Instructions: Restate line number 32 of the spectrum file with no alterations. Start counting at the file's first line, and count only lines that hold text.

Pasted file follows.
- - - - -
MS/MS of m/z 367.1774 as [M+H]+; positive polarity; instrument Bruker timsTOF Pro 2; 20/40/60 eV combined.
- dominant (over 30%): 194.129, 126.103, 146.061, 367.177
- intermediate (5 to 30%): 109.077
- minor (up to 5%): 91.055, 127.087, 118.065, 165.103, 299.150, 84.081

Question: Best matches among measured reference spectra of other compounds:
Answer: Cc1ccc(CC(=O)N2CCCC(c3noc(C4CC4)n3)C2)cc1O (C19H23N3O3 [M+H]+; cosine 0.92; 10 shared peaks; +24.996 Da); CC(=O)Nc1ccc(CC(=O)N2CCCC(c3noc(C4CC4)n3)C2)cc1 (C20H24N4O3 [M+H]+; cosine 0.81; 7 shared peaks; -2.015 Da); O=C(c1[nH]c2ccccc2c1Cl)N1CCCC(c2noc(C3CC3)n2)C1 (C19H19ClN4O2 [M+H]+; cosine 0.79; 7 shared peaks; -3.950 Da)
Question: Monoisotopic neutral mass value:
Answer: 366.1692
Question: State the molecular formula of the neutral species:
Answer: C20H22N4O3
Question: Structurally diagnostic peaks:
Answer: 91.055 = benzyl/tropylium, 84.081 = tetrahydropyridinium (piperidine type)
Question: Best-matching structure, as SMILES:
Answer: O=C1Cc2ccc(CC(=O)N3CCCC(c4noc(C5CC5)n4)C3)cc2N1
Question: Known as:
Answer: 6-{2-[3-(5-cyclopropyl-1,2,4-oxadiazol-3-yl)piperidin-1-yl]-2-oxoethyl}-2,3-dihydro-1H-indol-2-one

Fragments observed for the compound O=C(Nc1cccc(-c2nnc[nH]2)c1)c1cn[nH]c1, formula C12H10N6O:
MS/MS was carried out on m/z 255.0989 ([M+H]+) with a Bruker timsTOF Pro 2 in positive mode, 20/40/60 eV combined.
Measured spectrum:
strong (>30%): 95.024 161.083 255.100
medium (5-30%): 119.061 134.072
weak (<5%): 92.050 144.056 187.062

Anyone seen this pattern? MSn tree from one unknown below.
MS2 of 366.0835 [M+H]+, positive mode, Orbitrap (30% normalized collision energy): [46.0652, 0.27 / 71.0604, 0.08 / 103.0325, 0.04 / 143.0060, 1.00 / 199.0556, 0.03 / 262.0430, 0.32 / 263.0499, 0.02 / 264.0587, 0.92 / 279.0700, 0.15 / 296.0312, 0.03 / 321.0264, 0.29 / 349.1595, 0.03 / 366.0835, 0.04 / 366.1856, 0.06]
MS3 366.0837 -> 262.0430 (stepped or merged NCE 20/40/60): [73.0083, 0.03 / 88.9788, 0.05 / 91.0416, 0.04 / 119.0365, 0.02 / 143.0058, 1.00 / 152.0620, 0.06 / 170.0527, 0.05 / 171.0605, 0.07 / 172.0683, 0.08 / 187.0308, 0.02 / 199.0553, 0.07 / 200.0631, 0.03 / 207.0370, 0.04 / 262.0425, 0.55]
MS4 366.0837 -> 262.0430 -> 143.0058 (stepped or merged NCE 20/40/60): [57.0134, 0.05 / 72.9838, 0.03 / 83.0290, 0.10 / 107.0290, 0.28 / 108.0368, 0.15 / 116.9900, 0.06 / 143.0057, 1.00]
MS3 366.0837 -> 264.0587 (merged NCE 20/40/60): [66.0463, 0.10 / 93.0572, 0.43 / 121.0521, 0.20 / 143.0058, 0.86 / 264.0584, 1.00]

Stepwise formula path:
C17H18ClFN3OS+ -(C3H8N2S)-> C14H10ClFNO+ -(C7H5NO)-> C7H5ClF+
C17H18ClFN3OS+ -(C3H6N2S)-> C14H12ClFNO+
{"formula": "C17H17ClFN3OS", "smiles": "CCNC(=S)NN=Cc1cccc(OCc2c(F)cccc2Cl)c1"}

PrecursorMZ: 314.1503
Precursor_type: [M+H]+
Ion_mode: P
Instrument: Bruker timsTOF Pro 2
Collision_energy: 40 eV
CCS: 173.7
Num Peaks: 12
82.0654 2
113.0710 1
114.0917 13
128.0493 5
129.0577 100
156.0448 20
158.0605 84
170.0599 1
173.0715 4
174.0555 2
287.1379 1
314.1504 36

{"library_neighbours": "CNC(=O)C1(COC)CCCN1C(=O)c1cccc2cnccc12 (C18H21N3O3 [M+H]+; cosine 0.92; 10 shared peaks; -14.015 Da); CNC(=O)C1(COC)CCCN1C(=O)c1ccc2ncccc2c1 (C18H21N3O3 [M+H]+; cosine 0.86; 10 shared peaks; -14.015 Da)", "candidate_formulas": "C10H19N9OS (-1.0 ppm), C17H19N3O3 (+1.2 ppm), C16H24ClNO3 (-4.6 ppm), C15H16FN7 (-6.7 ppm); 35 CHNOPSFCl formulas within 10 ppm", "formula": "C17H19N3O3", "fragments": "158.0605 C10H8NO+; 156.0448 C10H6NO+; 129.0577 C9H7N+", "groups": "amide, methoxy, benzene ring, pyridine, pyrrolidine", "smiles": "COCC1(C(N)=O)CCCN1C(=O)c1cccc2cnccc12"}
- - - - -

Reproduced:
PrecursorMZ: 314.1503